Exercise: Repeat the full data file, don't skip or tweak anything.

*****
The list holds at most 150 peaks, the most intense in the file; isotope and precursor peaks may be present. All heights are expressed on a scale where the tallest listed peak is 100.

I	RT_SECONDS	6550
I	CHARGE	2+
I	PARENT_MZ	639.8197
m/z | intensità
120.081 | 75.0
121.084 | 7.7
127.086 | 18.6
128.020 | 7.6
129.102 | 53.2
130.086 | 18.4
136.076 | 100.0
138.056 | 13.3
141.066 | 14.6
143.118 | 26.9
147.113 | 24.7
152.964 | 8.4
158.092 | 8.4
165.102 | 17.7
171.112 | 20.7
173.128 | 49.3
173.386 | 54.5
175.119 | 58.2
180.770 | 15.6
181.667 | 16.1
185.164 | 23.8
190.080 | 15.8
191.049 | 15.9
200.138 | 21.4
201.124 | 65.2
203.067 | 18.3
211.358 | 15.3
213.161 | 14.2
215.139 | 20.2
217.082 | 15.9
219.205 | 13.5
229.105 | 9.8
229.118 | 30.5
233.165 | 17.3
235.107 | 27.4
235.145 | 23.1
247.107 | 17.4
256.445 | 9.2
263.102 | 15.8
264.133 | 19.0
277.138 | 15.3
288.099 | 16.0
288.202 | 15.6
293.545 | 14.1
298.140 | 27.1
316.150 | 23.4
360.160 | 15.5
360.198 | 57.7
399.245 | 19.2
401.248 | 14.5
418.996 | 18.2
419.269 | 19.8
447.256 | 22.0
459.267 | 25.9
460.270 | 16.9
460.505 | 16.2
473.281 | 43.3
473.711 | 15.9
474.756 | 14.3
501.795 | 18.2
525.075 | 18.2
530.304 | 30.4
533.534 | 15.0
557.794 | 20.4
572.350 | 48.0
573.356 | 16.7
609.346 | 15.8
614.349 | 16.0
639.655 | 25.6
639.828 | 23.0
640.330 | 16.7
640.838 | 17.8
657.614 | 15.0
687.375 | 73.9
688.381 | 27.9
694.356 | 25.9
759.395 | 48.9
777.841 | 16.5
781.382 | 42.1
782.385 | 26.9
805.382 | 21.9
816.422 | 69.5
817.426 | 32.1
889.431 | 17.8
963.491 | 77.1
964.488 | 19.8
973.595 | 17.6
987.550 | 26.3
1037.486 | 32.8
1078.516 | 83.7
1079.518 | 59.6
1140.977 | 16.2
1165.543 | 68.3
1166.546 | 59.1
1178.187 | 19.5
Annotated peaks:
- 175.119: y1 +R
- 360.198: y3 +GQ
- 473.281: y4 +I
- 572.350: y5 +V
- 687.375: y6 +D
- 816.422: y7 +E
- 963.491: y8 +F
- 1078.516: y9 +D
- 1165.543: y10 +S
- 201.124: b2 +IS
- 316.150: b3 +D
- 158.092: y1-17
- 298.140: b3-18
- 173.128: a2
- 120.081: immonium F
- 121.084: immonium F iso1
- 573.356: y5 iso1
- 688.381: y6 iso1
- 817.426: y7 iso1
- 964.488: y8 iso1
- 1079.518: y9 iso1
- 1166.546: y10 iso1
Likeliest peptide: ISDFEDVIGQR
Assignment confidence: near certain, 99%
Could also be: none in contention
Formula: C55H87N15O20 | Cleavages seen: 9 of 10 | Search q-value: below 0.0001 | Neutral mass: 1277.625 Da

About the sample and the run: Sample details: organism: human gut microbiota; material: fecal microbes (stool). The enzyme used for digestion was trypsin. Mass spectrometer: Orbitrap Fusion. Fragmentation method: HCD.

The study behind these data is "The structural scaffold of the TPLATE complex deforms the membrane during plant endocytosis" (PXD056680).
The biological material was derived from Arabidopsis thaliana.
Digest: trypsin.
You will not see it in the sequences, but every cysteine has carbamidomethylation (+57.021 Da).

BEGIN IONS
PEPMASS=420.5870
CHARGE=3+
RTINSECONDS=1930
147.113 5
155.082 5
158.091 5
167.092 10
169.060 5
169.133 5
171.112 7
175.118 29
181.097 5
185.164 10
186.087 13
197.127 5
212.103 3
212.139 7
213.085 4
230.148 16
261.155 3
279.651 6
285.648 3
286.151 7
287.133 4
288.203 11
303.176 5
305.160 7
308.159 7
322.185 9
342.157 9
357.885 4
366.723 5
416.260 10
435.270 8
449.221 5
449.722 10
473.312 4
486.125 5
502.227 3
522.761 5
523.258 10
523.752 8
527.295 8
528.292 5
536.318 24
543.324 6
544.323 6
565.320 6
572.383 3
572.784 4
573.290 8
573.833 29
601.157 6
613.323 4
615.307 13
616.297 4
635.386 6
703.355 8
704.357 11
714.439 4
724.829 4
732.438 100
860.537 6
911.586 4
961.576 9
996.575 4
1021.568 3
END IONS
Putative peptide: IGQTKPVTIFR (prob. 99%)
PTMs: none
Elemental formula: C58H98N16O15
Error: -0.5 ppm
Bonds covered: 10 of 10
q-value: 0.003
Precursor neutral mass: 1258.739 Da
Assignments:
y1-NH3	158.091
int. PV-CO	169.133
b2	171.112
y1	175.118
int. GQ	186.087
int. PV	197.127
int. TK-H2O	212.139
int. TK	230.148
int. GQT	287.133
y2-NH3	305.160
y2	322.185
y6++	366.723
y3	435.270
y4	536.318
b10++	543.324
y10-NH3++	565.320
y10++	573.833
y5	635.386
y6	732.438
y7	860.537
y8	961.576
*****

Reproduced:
The list holds at most 150 peaks, the most intense in the file; isotope and precursor peaks may be present. All heights are expressed on a scale where the tallest listed peak is 100.

I	RT_SECONDS	6550
I	CHARGE	2+
I	PARENT_MZ	639.8197
m/z | intensità
120.081 | 75.0
121.084 | 7.7
127.086 | 18.6
128.020 | 7.6
129.102 | 53.2
130.086 | 18.4
136.076 | 100.0
138.056 | 13.3
141.066 | 14.6
143.118 | 26.9
147.113 | 24.7
152.964 | 8.4
158.092 | 8.4
165.102 | 17.7
171.112 | 20.7
173.128 | 49.3
173.386 | 54.5
175.119 | 58.2
180.770 | 15.6
181.667 | 16.1
185.164 | 23.8
190.080 | 15.8
191.049 | 15.9
200.138 | 21.4
201.124 | 65.2
203.067 | 18.3
211.358 | 15.3
213.161 | 14.2
215.139 | 20.2
217.082 | 15.9
219.205 | 13.5
229.105 | 9.8
229.118 | 30.5
233.165 | 17.3
235.107 | 27.4
235.145 | 23.1
247.107 | 17.4
256.445 | 9.2
263.102 | 15.8
264.133 | 19.0
277.138 | 15.3
288.099 | 16.0
288.202 | 15.6
293.545 | 14.1
298.140 | 27.1
316.150 | 23.4
360.160 | 15.5
360.198 | 57.7
399.245 | 19.2
401.248 | 14.5
418.996 | 18.2
419.269 | 19.8
447.256 | 22.0
459.267 | 25.9
460.270 | 16.9
460.505 | 16.2
473.281 | 43.3
473.711 | 15.9
474.756 | 14.3
501.795 | 18.2
525.075 | 18.2
530.304 | 30.4
533.534 | 15.0
557.794 | 20.4
572.350 | 48.0
573.356 | 16.7
609.346 | 15.8
614.349 | 16.0
639.655 | 25.6
639.828 | 23.0
640.330 | 16.7
640.838 | 17.8
657.614 | 15.0
687.375 | 73.9
688.381 | 27.9
694.356 | 25.9
759.395 | 48.9
777.841 | 16.5
781.382 | 42.1
782.385 | 26.9
805.382 | 21.9
816.422 | 69.5
817.426 | 32.1
889.431 | 17.8
963.491 | 77.1
964.488 | 19.8
973.595 | 17.6
987.550 | 26.3
1037.486 | 32.8
1078.516 | 83.7
1079.518 | 59.6
1140.977 | 16.2
1165.543 | 68.3
1166.546 | 59.1
1178.187 | 19.5
Annotated peaks:
- 175.119: y1 +R
- 360.198: y3 +GQ
- 473.281: y4 +I
- 572.350: y5 +V
- 687.375: y6 +D
- 816.422: y7 +E
- 963.491: y8 +F
- 1078.516: y9 +D
- 1165.543: y10 +S
- 201.124: b2 +IS
- 316.150: b3 +D
- 158.092: y1-17
- 298.140: b3-18
- 173.128: a2
- 120.081: immonium F
- 121.084: immonium F iso1
- 573.356: y5 iso1
- 688.381: y6 iso1
- 817.426: y7 iso1
- 964.488: y8 iso1
- 1079.518: y9 iso1
- 1166.546: y10 iso1
Likeliest peptide: ISDFEDVIGQR
Assignment confidence: near certain, 99%
Could also be: none in contention
Formula: C55H87N15O20 | Cleavages seen: 9 of 10 | Search q-value: below 0.0001 | Neutral mass: 1277.625 Da

About the sample and the run: Sample details: organism: human gut microbiota; material: fecal microbes (stool). The enzyme used for digestion was trypsin. Mass spectrometer: Orbitrap Fusion. Fragmentation method: HCD.

The study behind these data is "The structural scaffold of the TPLATE complex deforms the membrane during plant endocytosis" (PXD056680).
The biological material was derived from Arabidopsis thaliana.
Digest: trypsin.
You will not see it in the sequences, but every cysteine has carbamidomethylation (+57.021 Da).

BEGIN IONS
PEPMASS=420.5870
CHARGE=3+
RTINSECONDS=1930
147.113 5
155.082 5
158.091 5
167.092 10
169.060 5
169.133 5
171.112 7
175.118 29
181.097 5
185.164 10
186.087 13
197.127 5
212.103 3
212.139 7
213.085 4
230.148 16
261.155 3
279.651 6
285.648 3
286.151 7
287.133 4
288.203 11
303.176 5
305.160 7
308.159 7
322.185 9
342.157 9
357.885 4
366.723 5
416.260 10
435.270 8
449.221 5
449.722 10
473.312 4
486.125 5
502.227 3
522.761 5
523.258 10
523.752 8
527.295 8
528.292 5
536.318 24
543.324 6
544.323 6
565.320 6
572.383 3
572.784 4
573.290 8
573.833 29
601.157 6
613.323 4
615.307 13
616.297 4
635.386 6
703.355 8
704.357 11
714.439 4
724.829 4
732.438 100
860.537 6
911.586 4
961.576 9
996.575 4
1021.568 3
END IONS
Putative peptide: IGQTKPVTIFR (prob. 99%)
PTMs: none
Elemental formula: C58H98N16O15
Error: -0.5 ppm
Bonds covered: 10 of 10
q-value: 0.003
Precursor neutral mass: 1258.739 Da
Assignments:
y1-NH3	158.091
int. PV-CO	169.133
b2	171.112
y1	175.118
int. GQ	186.087
int. PV	197.127
int. TK-H2O	212.139
int. TK	230.148
int. GQT	287.133
y2-NH3	305.160
y2	322.185
y6++	366.723
y3	435.270
y4	536.318
b10++	543.324
y10-NH3++	565.320
y10++	573.833
y5	635.386
y6	732.438
y7	860.537
y8	961.576